Friday, September 11, 2009

Almirall Jumpstarts COPD Hopeful Aclidinium

In a bid to resurrect investors'--and perhaps potential European partners'--interest in its beleaguered COPD drug aclidinium (branded as Eklira), Almirall announced this week that it plans to file in Europe early in 2010, almost two years earlier than expected after disappointing Phase III data last year forced a re-think.

When Spain's largest pharmaceutical firm listed 30% of its share capital back in 2007, mouths were watering at the growth story it represented: here was a mid-sized group (2008 sales: €900 million) with a potential €2 billion drug in its pipeline that could double or treble the company's size overnight.

The drug was aclidinium, a long-acting muscarinic agonist in the same class as Pfizer/Boehringer Ingelheim's Spiriva. And it had a super-duper, easy-to-use device to go with it--better than Spiriva's. Unfortunately, Phase III results showed far lower efficacy than expected and fell short on two critical secondary end-points (quality of life, time to exacerbation).

The stock fell 40%, and continued downwards to a low of about €5 in October that year. Having ridden the 'exciting newcomer' wave in the public markets for a while, Almirall came splashing down. Phase III would have to be re-done, the company said, setting aclidinium back two years in a competitive, Big Pharma-dominated marketplace.

So why the change of heart, in Europe, anyway? Apparently because of two small but significant trials, one looking at onset-of-action (vs Spiriva), and the other at exercise endurance (vs placebo). The studies involved only 115 and 181 patients respectively--small fry compared to the 1600 or more patients treated in the Phase III studies.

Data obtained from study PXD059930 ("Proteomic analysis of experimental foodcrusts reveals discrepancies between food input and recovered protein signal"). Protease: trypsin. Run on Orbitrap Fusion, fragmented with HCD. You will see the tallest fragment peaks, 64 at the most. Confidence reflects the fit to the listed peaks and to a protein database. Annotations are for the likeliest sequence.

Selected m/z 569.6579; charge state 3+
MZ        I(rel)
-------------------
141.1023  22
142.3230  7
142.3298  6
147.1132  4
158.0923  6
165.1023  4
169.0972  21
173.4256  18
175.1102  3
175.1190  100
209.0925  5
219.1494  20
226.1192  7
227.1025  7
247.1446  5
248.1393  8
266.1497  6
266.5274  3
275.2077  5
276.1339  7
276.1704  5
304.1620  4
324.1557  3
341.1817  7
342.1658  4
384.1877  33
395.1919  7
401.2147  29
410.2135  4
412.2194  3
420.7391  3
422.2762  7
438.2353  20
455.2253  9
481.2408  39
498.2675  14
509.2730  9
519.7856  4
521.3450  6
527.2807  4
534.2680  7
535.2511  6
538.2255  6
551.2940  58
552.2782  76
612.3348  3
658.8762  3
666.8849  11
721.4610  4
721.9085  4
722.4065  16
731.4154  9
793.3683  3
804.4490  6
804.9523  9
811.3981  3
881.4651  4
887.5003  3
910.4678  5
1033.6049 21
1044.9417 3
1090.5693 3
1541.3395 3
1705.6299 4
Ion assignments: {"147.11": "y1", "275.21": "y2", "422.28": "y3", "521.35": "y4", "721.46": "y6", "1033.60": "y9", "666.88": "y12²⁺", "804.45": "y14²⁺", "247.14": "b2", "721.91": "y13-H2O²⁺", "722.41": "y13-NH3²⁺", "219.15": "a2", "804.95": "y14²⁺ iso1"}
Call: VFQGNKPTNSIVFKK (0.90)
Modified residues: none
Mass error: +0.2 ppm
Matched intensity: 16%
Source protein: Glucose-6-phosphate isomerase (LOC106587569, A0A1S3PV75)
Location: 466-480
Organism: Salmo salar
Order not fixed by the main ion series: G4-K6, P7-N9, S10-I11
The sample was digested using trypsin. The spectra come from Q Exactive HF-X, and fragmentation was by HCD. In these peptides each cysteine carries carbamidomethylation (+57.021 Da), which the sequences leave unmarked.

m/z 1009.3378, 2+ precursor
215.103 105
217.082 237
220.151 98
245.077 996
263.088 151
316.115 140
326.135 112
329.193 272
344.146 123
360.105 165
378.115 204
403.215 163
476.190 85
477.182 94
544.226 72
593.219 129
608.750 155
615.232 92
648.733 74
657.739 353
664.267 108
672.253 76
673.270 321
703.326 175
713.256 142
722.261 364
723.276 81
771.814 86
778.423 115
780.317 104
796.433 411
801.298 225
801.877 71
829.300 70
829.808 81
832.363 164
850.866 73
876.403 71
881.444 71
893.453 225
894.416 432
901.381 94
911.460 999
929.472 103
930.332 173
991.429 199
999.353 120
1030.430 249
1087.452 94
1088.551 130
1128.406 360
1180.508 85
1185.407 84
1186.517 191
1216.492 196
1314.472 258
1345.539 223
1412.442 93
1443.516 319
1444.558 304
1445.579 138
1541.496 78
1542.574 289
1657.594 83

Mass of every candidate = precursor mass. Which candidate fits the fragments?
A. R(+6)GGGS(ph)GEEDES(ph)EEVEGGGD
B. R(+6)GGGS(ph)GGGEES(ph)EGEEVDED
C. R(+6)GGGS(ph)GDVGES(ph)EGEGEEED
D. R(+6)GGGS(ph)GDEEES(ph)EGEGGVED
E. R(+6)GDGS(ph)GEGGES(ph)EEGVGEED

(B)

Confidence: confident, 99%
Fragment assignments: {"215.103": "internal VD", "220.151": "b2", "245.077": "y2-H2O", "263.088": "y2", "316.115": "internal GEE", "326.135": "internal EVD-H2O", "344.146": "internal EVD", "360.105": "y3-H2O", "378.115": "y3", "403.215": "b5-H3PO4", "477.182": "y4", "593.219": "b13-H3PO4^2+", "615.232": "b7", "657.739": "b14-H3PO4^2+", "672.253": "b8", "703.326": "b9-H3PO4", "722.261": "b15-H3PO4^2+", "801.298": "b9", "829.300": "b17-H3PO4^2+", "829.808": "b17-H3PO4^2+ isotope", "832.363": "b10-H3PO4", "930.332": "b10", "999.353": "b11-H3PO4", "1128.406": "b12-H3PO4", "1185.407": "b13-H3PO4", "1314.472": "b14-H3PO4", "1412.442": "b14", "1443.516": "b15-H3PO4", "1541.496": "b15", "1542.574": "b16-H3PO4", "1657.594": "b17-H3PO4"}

But Almirall reckons these trials might just be enough to build a satisfactory submission to the authorities for once-daily use. "The exercise limitation study is a big deal," asserted Prof. Paul Jones from London's St. George's Hospital in the UK on a conference call to discuss the new plans, "because tiotropium [Spiriva] didn't show a clinically worthwhile response from day one, but only a slow improvement over the six-weeks of its study," he said. (Almirall's exercise study didn't compare aclidinium and Spiriva head-to-head.)

Now granted, secondary end-points such as these are important in Europe, perhaps more so than in the US. But an approval--certainly in one cycle--is still probably a long-shot. Sure, Almirall's original Phase III trials met their primary end-points (improvement in lung function vs placebo), but they met them with far-from-flying colors. For FDA, this was a non-approvable package, full stop (and Almirall and US partner Forest Labs haven't altered their expected US filing date of late 2011/early 2012).

Safety and tolerability might have been great, but efficacy was missing, at least with a once-daily dose--which is why the partners are now running a study using twice-daily dosing vs placebo in the US. What's more, European regulators like head-to-head studies, which Almirall doesn't have (apart from the small secondary ones).

Still, "they've got nothing to lose," comments one analyst. "I suspect they may have to top-up the submission with additional data," the analyst continues--probably from the US study--"but this way at least they get the process going." Not a bad idea, given that Novartis' once-daily LABA indacaterol has shown promising Phase III data this year.

And perhaps Almirall's bullish news will trigger some interest among potential European partners for the drug, for which the hunt's still on. (With a smaller drug, Almirall might be stepping up its own commercial participation, however; even before the disappointing Phase III data, the company told IN VIVO it would like to at least participate in the key five markets.)

Indeed, this surprise move hasn't changed analysts' sales forecasts for the drug--most still sit at about $200 million in Europe, a fraction of the multi-billion dollar figures of yesteryear. Nor will it alter the fact that aclidinium isn't going to push Spiriva off its post. Far from it; with lesser efficacy "it will be the second choice to Spiriva, there's no way round that," says the analyst.

But Almirall's not Pfizer, so a $200 million 'niche' drug would still be very useful--if far from transforming.

image from flickr user .:sandman used under a creative commons license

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